by Sarah Withrow King
As the sun set and the wind picked up, we stood under this tree and held a memorial for four men who were lynched here. Beaten and hung. Murdered.
We dug soil from the ground that once absorbed their blood, and we prayed, wept, and sang. We remembered the mothers of the men and boys killed there in 1897 and thought of the mother of Jesus, who stood at the foot of the cross as her son was beaten and hung. Murdered.
I was in Montgomery, Alabama, in mid-December as part of a two-day retreat for evangelical leaders and activists. We were hosted by Eastern University alumni Bryan Stevenson at the Equal Justice Initiative (EJI) in order to study the legacy of slavery, racial terror, and Jim Crow, manifesting today as a racially- and economically-biased “justice” system that levies harsh punishments on black and brown bodies, disproportionately executes men and women of color, and condemns poor children and children of color to death in prison. We asked ourselves how we could commit to doing uncomfortable things in pursuit of justice.
One good first step: get close. As a raced-as-white person, that means getting close to the reality that my ancestors participated in and profited from the confinement of black bodies. They’re gone now, but my grandfathers may have had first-hand stories of lynchings. It means getting close to the reality that while I try to reject racism, I am the product of white privilege. It means getting close to my own embedded, implicit biases so that I can look them in the eye and cast them out. As a Christian, it means wrestling with these words of Jim Wallis: “Whiteness is an idol. Idols separate us from God. Whiteness separates white Christians from God.”
Bryan Stevenson stands at the docks where enslaved humans were brought to Montgomery, even long after the importation of enslaved Africans was banned.
We visited the docks and rail yard where enslaved human beings were brought to Alabama. The importation of humans from Africa for the slave trade was banned before Alabama became a state, but in a few decades the population of enslaved humans rocketed from 40,000 to well over 400,000.
The era of slavery was followed by an era of racial terror: lynching. Imagine if Germany today was still using gas chambers to execute people and those people were disproportionately Jewish. In the United States, we still disproportionately incarcerate and execute black bodies, despite our legacy of terrorizing slavery and lynching, which should chasten and change us…and yet much of the church remains silent.
The walls of EJI are lined with photos of the men, women, and children with whom they have worked over the last three decades. The photos of the children sentenced to die in prison are perhaps the most heart-breaking one can imagine. I challenge anyone who believes that our system is just or merciful or right to look at these photos—of sobbing, terrified children being ripped from their families, sentenced to die in prison, often for nonviolent crimes committed before the child’s brain was fully formed—and tell me everything is fine.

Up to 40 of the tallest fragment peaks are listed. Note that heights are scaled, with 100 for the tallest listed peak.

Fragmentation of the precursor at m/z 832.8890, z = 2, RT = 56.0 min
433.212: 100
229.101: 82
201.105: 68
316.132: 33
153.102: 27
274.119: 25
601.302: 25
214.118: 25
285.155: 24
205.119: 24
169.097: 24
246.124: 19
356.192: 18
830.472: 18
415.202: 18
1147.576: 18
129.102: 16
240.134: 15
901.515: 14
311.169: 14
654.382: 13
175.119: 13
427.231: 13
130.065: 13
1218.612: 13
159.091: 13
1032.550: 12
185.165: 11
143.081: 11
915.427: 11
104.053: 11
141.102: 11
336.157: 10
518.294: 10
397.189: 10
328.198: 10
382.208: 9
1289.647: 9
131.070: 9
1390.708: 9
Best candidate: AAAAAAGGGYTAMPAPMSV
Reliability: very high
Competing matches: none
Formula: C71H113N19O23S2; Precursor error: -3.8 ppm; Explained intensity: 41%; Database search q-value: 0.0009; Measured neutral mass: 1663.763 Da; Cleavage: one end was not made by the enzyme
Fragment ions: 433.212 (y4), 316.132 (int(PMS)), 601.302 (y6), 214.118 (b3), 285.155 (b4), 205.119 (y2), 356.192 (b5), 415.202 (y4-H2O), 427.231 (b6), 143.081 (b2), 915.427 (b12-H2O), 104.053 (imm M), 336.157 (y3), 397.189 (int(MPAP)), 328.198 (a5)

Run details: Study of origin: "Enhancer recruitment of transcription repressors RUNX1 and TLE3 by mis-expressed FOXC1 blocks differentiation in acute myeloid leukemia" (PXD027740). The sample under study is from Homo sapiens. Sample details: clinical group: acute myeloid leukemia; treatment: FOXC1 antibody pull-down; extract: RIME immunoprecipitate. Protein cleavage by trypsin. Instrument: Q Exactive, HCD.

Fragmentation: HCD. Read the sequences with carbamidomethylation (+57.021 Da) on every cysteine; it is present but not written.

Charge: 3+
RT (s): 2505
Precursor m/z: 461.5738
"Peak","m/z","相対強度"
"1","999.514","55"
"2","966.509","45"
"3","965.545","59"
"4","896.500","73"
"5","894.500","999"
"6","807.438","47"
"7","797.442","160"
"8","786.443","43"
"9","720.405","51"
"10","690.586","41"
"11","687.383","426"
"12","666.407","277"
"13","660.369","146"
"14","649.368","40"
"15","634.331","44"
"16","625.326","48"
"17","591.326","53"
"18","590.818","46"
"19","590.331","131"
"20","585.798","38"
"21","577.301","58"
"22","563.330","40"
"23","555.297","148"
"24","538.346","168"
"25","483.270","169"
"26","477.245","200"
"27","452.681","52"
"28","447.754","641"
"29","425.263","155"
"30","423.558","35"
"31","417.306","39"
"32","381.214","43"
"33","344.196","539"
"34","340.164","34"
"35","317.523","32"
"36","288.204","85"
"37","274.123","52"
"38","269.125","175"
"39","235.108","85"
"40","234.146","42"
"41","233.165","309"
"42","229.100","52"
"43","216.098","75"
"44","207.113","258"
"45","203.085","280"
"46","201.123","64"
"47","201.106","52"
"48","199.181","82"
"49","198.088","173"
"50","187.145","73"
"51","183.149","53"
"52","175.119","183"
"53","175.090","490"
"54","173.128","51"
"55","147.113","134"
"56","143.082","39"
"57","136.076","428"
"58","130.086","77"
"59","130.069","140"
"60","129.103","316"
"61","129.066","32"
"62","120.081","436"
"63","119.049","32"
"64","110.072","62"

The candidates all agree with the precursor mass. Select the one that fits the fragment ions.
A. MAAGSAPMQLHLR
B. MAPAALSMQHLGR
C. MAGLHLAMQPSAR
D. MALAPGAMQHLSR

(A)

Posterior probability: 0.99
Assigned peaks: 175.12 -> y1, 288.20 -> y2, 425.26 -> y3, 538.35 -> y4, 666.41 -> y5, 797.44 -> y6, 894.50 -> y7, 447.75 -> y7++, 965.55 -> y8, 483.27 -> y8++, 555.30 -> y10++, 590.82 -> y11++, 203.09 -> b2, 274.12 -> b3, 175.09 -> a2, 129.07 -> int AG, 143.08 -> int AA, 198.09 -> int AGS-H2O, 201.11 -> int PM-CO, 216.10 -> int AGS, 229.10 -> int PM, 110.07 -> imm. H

I challenge anyone who believes that our system is just or merciful or right to watch the story of Anthony Ray Hinton, who spent 30 years on death row for a crime he did not commit. Hinton was locked up based on the claim that a revolver taken from his mother’s house was used in two murders and an additional crime. Stevenson and EJI enlisted firearms experts to prove that the evidence from the murders simply did not match the ballistics of Hinton’s mother’s revolver. Yet for 12 years, Alabama prosecutors refused to re-examine the case. Hinton recalled for us the conversation he had with the detective who arrested him. “You’ve got the wrong guy!” Hinton declared. “Probably so,” said the detective, “but you’ll do. There are five reasons I know you’re going away for this crime: You’re black, a white man will say you did it, and we’ll get a white prosecutor, a white judge, and a white jury.” It was 1983.
Hinton is a tall man, and he slept in the fetal position on a short, hard prison cot for three decades. One of his first purchases after being released in April 2015 was a California King mattress. When he spoke to us early that December morning, he had been out of jail for seven months. He’s slept in the fetal position every night since his release; he can’t stretch out. “I forgive them,” he says, “even though they haven’t asked for forgiveness. I forgive them so I can sleep at night.”
In order to rid our bodies, our minds, and our country of the disease of racial injustice, we must treat it. Ta-Nehisi Coates points out that, “In America, it is traditional to destroy the black body—it is heritage.” My parents did not teach me to be racist. My parents did not teach me to exploit my privilege. These things were simply part of the fabric of my cultural tapestry.
In the coming weeks, I’ll write more about my time at EJI and explore in more depth the legacy of slavery, racial terror, and Jim Crow. I’ll consider what it means to be raced-as-white in this current time and place, to be ashamed of and to lament the past but also to figure a way forward that is humble and rooted in the love and redemptive power of Jesus.
Your homework? Read Just Mercy by Bryan Stevenson and Between the World and Me by Ta-Nehisi Coates.
Sarah Withrow King is the Deputy Director of the Sider Center and the author of two forthcoming books, Animals Are Not Ours (No Really, They’re Not): An Evangelical Animal Liberation Theology. (Wipf & Stock) and Vegangelical: How Caring for Animals Can Shape Your Faith (Zondervan).